Best TVs 'She-Hulk' Review Up to $1,000 Off Samsung Phones Best Streaming TV Shows Home Bistro Review 8 Great Exercises Amazon Back-to-School Sale Best Phones Under $500
Want CNET to notify you of price drops and the latest stories?
No, thank you

Lawmakers accuse Google of gaming the spectrum auction

Congressmen say open-access rules Google pushed for in spectrum auction--that where triggered by its own bidding--may have discouraged bidding by others and cost FCC billions.

Several Republican lawmakers accused Google of gaming the recent 700MHz spectrum auction, according to a Bloomberg report.

Congressman Fred Upton, R-Michigan.

Google bid just enough to trigger open-access rules and stood by as Verizon Wireless outbid it by $30 million. Google urged the Federal Communications Commission to adopt conditions requiring whoever operates the network to allow any device or application to connect to it and vowed to bid at least $4.6 billion if the rules were adopted. Only two of the four rules were adopted but Google still bid $4.71 billion. Verizon ended up winning with its $4.74 billion bid.

But Representative Fred Upton of Michigan said at a House telecommunications subcommittee hearing on Tuesday that those open-access requirements may have discouraged more companies from bidding on the spectrum, known as C block.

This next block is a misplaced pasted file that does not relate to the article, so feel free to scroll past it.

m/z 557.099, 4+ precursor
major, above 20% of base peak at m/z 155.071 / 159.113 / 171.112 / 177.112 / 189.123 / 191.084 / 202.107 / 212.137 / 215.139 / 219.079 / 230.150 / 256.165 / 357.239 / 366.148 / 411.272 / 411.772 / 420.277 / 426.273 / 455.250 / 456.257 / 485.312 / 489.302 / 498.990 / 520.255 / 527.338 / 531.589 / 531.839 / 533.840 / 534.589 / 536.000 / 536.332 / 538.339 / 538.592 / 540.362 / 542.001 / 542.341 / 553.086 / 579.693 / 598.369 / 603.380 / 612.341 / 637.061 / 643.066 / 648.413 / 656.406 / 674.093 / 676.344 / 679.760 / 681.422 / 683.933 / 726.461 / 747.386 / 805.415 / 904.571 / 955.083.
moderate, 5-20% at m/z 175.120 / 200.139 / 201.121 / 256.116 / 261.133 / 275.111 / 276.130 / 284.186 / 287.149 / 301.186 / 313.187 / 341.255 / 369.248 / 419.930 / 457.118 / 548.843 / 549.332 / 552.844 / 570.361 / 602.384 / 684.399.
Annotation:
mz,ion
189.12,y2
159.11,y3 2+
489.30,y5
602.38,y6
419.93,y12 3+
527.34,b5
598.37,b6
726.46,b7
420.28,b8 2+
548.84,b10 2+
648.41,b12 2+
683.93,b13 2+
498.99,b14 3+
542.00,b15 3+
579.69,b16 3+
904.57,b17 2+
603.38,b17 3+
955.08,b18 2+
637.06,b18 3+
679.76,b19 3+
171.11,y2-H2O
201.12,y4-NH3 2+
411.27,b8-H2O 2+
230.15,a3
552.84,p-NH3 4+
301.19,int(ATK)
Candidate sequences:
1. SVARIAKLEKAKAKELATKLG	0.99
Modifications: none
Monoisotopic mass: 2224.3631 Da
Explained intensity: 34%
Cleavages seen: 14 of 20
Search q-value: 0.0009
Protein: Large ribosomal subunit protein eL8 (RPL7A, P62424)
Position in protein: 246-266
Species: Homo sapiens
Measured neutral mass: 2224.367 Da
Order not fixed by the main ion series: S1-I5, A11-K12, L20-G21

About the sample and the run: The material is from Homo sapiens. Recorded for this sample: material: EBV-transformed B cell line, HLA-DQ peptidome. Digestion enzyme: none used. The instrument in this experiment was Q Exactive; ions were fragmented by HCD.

"Google was successful in gaming the system," Upton said. The requirements "were a social engineering" experiment by the FCC that prevented the agency from raising billions of dollars, he added.

Upton's sentiments were backed by Representatives Cliff Stearns of Florida and John Shimkus of Illinois, who wondered whether the FCC had been "duped" by Google.

FCC Chairman Kevin Martin told the lawmakers that the rules weren't designed to prevent any bidding, but to make sure that consumers had more choice on the network.

Google has admitted that while it was prepared to win the spectrum, its main goal in participating was to ensure that the open-access rules were adopted. Consumers will now be able to access Google services (and ads) and use Android-based mobile devices on the network.

"Consumers were the big winner in the auction, not any company," Google spokesman Adam Kovacevich said in a statement. "This auction generated not only a record amount for the U.S. treasury, but also historic new rights for wireless consumers as a direct result of Google's bidding. By any measure, that's a huge success for consumers, and we're proud of our role in helping make that happen."